My great-great-grandpa John Love served as a Union cavalry soldier in the Civil War. Even though Grandpa Love’s grave is prominently marked in a family cemetery, I grew up knowing nothing about him.
The internet changed that, and now my family is fascinated by the history. And for me, at least, that history has shed light onto my personal journey, one that has included struggles with self-doubt in my work for social justice.
I recently researched Grandpa Love’s military buddies. Like myself at their age, they were all farm boys from rural Keokuk County, Iowa. It wasn’t hard to find their graves, sitting quietly along dusty gravel roads.
I decided to visit their memorials that have always been in my midst.
I discovered that the soldiers were mostly first-generation immigrants with surnames from Ireland, England, and Germany: the Donnell brothers, Hawk, Hogue, and Mallonee, to name a few. As a veteran myself, I can picture them standing together in a company formation or a chow line, just as I had countless times. I wonder how they maintained their uniforms and kept gear clean. I also consider whether they resented orders and menial duties, or worried about their families left at the northern end of their endless movement southward—and the scars that remained after they returned home.
Could visiting their graves help me understand my personal path, and the scars caused from my figurative battles for justice?
Unlike Grandpa Love, I was an officer and Army attorney. Soldiers called me sir, even though most had more seniority and skill. In return, I took my duty as a military criminal defense counsel very seriously. At its core, my job meant protecting the liberty of my clients, but it also included protecting their military legacy and honor. And the dignity of the process.
My military clients loved me . . . because I loved them. Their appreciation was the only decoration I cared to earn. I certainly wasn’t going to receive glowing accolades from the bureaucratic generals I fought against.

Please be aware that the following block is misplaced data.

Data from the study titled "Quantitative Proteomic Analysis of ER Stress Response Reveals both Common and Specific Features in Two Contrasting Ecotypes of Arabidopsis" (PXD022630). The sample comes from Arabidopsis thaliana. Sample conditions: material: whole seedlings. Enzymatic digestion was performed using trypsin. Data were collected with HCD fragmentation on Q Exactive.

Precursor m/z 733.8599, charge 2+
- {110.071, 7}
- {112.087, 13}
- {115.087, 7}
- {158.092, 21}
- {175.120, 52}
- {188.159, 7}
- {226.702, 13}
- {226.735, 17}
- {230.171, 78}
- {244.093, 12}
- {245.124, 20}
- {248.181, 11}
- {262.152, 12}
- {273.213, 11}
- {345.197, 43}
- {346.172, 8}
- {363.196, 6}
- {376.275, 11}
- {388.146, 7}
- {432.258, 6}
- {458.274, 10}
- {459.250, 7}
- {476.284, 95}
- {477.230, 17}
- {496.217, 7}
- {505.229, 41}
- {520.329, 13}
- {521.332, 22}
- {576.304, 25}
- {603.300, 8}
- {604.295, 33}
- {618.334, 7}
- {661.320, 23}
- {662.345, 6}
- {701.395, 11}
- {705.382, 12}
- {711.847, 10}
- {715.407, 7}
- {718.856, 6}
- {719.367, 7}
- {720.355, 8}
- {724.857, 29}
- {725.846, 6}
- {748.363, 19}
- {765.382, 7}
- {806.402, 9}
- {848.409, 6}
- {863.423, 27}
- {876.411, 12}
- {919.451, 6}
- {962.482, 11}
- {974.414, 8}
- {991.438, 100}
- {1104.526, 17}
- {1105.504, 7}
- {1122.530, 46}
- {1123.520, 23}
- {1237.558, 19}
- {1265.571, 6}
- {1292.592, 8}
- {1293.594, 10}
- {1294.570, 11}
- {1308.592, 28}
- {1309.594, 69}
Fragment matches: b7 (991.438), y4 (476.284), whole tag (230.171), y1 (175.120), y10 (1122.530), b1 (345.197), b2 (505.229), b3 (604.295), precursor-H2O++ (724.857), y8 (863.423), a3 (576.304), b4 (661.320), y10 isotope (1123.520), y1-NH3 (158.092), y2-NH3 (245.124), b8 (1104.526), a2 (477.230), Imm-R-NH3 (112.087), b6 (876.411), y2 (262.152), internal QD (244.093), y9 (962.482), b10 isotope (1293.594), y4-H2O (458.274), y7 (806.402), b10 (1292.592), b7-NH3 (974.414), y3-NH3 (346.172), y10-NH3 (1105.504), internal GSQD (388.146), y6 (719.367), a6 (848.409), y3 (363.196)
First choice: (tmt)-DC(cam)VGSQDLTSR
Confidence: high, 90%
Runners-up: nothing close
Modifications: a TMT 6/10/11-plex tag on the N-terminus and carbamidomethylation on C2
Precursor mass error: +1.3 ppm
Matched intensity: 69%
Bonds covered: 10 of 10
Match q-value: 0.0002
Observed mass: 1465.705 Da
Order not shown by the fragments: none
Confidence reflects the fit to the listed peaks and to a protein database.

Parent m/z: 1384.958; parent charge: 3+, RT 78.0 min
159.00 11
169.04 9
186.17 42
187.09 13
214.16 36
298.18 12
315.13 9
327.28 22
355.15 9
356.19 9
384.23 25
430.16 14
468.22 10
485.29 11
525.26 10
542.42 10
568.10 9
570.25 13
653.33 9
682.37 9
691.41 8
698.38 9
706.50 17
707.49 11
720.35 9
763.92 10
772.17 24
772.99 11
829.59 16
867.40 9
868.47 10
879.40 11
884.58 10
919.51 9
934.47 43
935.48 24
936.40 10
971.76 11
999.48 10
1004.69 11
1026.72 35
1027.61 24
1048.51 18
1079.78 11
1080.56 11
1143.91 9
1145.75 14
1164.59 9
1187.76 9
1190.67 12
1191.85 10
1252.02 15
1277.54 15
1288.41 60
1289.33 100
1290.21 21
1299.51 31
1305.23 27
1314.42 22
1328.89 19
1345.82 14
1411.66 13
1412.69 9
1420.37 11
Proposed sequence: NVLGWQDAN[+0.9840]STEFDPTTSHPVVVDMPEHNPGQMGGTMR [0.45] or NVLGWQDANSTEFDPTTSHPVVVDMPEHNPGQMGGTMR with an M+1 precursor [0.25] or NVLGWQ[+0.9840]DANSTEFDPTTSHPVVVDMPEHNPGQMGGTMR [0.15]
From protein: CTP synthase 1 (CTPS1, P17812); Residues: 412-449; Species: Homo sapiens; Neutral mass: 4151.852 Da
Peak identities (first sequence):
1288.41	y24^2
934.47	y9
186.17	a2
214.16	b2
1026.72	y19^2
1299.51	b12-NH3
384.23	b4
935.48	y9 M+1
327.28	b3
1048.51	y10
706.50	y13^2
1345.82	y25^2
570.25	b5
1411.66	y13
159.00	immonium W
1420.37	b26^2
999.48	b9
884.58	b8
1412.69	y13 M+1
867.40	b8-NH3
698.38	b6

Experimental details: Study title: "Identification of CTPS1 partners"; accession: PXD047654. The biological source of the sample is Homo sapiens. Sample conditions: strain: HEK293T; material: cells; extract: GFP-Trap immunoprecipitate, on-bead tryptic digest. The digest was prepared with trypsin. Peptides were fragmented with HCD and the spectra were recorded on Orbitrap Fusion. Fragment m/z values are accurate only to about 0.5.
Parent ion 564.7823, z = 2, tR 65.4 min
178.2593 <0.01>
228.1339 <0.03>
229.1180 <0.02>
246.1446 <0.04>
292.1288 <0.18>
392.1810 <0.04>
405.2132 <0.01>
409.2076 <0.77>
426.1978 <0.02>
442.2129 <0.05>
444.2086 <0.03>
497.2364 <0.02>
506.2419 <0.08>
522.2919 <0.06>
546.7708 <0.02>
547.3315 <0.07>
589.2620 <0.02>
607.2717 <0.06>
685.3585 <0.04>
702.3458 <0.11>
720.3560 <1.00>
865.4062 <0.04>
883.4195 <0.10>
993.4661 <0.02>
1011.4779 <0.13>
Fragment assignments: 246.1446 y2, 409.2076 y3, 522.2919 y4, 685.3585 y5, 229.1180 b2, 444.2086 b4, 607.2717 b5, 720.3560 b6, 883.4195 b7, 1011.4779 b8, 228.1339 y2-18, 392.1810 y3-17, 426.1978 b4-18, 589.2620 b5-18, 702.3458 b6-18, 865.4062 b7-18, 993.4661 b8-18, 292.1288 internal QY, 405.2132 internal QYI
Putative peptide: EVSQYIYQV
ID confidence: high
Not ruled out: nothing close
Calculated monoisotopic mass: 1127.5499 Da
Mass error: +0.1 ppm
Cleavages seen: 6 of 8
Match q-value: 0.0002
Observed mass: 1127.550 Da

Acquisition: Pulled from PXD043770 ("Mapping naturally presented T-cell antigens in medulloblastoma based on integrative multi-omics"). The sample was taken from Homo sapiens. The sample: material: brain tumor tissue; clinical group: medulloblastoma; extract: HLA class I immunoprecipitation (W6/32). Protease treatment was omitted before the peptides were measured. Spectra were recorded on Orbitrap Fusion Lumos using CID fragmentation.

Since my military years, I’ve continued working for people facing the overwhelming strength of the state. My clients today are mostly poor and have some form of addiction or mental illness. Since I don’t represent the powerful, I am routinely treated unprofessionally and marginalized within my profession. Sometimes I wonder whether fighting the fight is worth the toll.
Constant exposure to social injustice has made me sensitive. Like many others, I react with nausea at videos of police officers murdering men like George Floyd. I cannot help but think that Grandpa Love and his Union buddies would have mounted their horses and stormed the Minneapolis police station in a rage. I imagine their war cries, echoing the voices of current protestors, “We fought the war to end slavery and lynching. Black Lives Matter!” My mind wanders with the glory of swinging swords.
Then I feel conflicted—not about police brutality but about how history views Confederates from the Civil War. It doesn’t seem like a simple thing. By visiting the graves of Grandpa Love’s military buddies, aren’t I simply honoring local heroes? Aren’t I using their history to put the events of my own life into context? Couldn’t the same be said about our Southern friends who see monuments as their way of honoring the heroes of their local history?
On the other hand, shouldn’t I feel disgust at the overt, ongoing, and public disrespect caused by these monuments? Their monuments.
I shared my feelings with my wife. I reasoned, were Robert E. Lee and Ulysses S. Grant mutually exclusive? Could Grant have fought to end slavery if there was no Lee? Could Lincoln have ended slavery with stern pronouncements to plantation owners? No, I argued.
Blood had to be shed! I argued. To end slavery, there had to be a yin and yang. And Lee ensured that a conflict would happen. Right? Yes?! I intellectualized that the monuments should stand. “Don’t knock down Grandpa Love’s headstone, either! Or else I’ll . . .” Swords were swinging and piercing wildly in front of my mind’s eye.
As in most debates with my wife, she coolly told me I was wrong. Even though Lee was a famous historical figure, he didn’t deserve public monuments, and he himself warned against glamorizing the Southern cause. Confederate statues and flags only symbolize hatred to many Americans. The Civil War should symbolize the end slavery’s injustices, not the continuation of intimidation and social terrorism.
My philosophical position was blown to bits by a howitzer’s blast of truth—clearing my mind of that grotesque logic argued by many others. My sword was placed back in its sheath.
I wonder what Grandpa Love would say. I presume he would remind me that racism is a projection of fear and insecurity, and that it is best to honor the protestors who have the courage to speak out publicly about the institutionalized murder of Black Americans. That Black Lives Matter. I hope he would.
I will listen closely when visiting my local heroes, and Grandpa Love. Perhaps I will hear echoes of dissent in the wind. Or cries against the monuments of hate.